Dread Delusion Review — Almost Dreadful, A Little Delusional

4/10

Dread Delusion is a visual feast (at least from a distance), but its philosophical dilemmas and wickedly cool world do not make up for its total lack of depth in combat, exploration, and questing that make the otherwise-beautiful game a chore.

Dread Delusion is an apt name. In fact, it might be the most apt name of them all. Because every time before I sat down to play Dread Delusion, I dreaded the experience. And every time I sat down to play it, I was delusional enough to think it might get better. I was wrong. Though developer Lovely Hellplace’s hearts are clearly in the loveliest (hell) place, Dread Delusion fails to live up to its promises.

The short-order: though the game is chock-full of beautifully haunting landscapes, excellent art design, and some great big ideas, that is all it is full of. In every other way, it lacks: its combat might be the dullest I’ve played in some time, its exploration is pitiful once you realize how basic the progression system is, its narrative fluctuates between “interesting thought experiment” and “I’m supposed to care about this?”, and its systems all feel like how someone remembers early 2000s RPGs playing (while being both very different and much worse than they actually work).

It isn’t all bad, and there is something to Dread Delusion for the right kind of person. But, not only am I not that kind of person, I think that kind of person is few and far between. And most of them already bought the game in Early Access anyway. I’d urge most others to steer clear of this hollow, Kings-Field-coated shell.

1 dread delusion review morrowind coated

But those who are curious of the game, especially as hungry as they might be for the kind of dark surrealism its offering, probably want more than that. So, without further ado, let’s dig in.

Let’s start with some positives. People most often compare Dread Delusion to The Elder Scrolls III: Morrowind, and for good reason. If all you care about is a bizarre atmosphere dripping with moody, surreal splendor, then look no further: Morrowind came out 25 years ago and has a wickedly cool modding scene. But if that isn’t enough to scratch the itch, then you might be able to scratch it with Dread Delusion.

Yes, this is me being positive. Trust me.

That’s because Dread Delusion comes close to accomplishing what Bethesda accomplished in 2002. The world of Dread Delusion is bizarre, surreal (you’ll see me use that word a lot), and absolutely gorgeous. As a setting, the Skylands and its many factions and islands are fascinating, and as an aesthetic, the dark-retro-3d thing that Dread Delusion has going on is exquisite. Again: it’s almost as good as Morrowind’s Vvardenfell, and even weirder. And, in case that sounds half-hearted, it isn’t: being second best in that competition is a pretty high achievement.

2 dread delusion review pretty landscape
There is a vast world to explore. Thankfully quickly.

Unfortunately, though, this is where problems begin seeping in. You see, while the world is stunning at a distance, it is lacks up close. For every floating, stilted city of wonder and horror-magnificence, there are a half dozen drab houses outfitted with suspiciously similar furniture, occupied by NPCs that — and I’ll die on this hill — are less distinguishable than any of the 90s/2000s games it is emulating. For every flying landscape drifting moodily above the sky, bleeding mood faster than it bleeds its suffering populace, there are tens of polygonal hills stuffed with oddly placed loot, baddies, and other clutter. For every stunning skyship zooming elegantly through the vaporwave-crimson sky, there are three or four rectangular monstrosities that… Might be tanks? Buildings? And for every immaculately adorned god-housing chamber, there is another empty house with a single lock and a mana potion inside.

And, to bring those second examples back into focus, they can — and I know saying this will upset some — look really ugly to me. The garish colors of those small places are much more potent than anything rendered 20+ years ago, and clash jarringly enough that it did legitimately strain my eyes by the end of my 20-hour playthrough (the developers said it would take 30, but I showed them!). And the pixelated designs are often harder to interpret than they need to be.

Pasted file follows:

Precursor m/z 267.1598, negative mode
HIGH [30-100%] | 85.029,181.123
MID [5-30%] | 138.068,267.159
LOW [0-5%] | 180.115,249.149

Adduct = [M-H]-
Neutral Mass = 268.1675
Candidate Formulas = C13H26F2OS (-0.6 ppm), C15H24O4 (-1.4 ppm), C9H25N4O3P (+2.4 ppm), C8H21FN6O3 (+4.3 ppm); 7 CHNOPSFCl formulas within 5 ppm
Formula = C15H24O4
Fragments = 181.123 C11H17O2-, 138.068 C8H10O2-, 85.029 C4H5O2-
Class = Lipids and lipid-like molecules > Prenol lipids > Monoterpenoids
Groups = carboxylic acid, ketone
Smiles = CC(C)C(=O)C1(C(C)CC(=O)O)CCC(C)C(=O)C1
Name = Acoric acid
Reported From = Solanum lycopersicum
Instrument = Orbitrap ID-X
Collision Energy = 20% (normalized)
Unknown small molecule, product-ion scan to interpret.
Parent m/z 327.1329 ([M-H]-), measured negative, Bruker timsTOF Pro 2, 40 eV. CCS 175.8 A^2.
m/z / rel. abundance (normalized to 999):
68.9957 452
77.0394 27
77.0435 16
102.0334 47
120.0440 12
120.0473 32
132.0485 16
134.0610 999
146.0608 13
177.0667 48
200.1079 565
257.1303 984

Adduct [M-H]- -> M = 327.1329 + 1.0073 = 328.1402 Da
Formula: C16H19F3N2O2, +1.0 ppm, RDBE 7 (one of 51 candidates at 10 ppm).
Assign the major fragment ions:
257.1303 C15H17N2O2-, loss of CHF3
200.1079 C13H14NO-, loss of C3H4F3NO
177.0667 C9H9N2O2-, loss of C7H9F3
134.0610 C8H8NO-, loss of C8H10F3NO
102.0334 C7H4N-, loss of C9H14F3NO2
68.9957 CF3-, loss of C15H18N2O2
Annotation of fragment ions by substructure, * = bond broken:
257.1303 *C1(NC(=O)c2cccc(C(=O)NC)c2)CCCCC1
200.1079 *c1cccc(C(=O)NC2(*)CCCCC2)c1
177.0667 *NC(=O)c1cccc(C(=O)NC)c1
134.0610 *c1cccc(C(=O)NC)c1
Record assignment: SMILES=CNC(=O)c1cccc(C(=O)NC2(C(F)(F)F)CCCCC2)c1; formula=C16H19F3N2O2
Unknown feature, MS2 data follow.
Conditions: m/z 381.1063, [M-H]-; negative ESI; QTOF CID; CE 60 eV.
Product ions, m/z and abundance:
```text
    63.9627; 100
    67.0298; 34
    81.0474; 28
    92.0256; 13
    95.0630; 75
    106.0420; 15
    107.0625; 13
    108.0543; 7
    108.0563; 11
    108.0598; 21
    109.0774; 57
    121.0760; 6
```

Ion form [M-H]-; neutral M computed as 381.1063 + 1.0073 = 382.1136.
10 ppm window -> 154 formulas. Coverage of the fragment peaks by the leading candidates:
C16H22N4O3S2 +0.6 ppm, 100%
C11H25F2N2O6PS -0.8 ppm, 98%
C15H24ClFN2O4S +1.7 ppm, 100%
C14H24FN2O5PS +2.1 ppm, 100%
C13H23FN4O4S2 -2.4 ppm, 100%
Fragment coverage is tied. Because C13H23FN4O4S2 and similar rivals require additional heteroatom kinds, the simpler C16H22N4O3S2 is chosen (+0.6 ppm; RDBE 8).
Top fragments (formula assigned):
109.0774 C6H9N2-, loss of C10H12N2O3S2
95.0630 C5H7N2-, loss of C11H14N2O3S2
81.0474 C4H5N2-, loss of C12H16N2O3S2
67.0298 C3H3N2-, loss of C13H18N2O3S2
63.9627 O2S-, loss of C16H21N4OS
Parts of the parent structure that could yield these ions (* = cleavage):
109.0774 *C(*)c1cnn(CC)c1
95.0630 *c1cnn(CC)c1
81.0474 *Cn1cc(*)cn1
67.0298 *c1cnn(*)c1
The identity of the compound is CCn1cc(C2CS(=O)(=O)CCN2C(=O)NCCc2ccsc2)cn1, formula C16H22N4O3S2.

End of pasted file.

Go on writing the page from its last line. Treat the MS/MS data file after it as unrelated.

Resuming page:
Though, admittedly, it would be wrong of me to say there aren’t a few hits. Every God in the game looks grotesque and fantastic, cosmic in all the right ways. And… Umm… At least one Sky Pirate has a cool vibe. There are obviously more than that — you can see them in the game’s promotional material — but those highlights really are highlights. Most of the rest of the game is garish and straining, and isn’t nearly as cool as it thinks it is.

3 dread delusion review ugly
Most of this game would be considered bad looking even in the late 90s

But, that could be made up for with good gameplay, right? Well, I’ve got some bad news for you. This game has very bad gameplay. From the combat to the exploration to the puzzle-solving, I despised most of my time actually playing the game.

Let’s start with the combat, since it will be what a lot of people are interested in. To put it simply: this might be the easiest and least engaging combat system I’ve seen in an RPG… Ever. And I’ve played some doozies. All the enemies are predictable and can be parried (come back, pre-release dodge!) incredibly easily. Laughably so. You wait for an enemy to very slowly swipe or slam, press a button, and then do a heavy attack. Repeat until dead. Mixing in some light attacks so you don’t fall asleep. Every time. Over and over and over and over until you realize you can outrun the enemies and stop bothering.

Oh, yeah, you can just outrun the enemies. You should. There is no reason to fight most of them unless you want the 67th Health Potion or even more lockpicks that you can’t carry. XP (or “Delusions”, as the game calls it) are doled out for exploration and quest completion. Enemies are there because they have to be, even if they really shouldn’t be. And if I wanted to run past a bunch of cool-looking but very dull enemies that should’ve been cut while wandering atmospheric halls, I’d play Scorn.

4 dread delusion review enemies

That’s to say nothing of encounter design, which comes in 2 flavors: patrolling enemy you should backstab (if you deal with them at all), or a cluster of enemies that you can kite easily. The most mechanically complex challenge is when an enemy has a shield. In which case, pro-tip: a heavy-heavy combo will cause them to slowly recoil for about a year and a half so you can finish them off.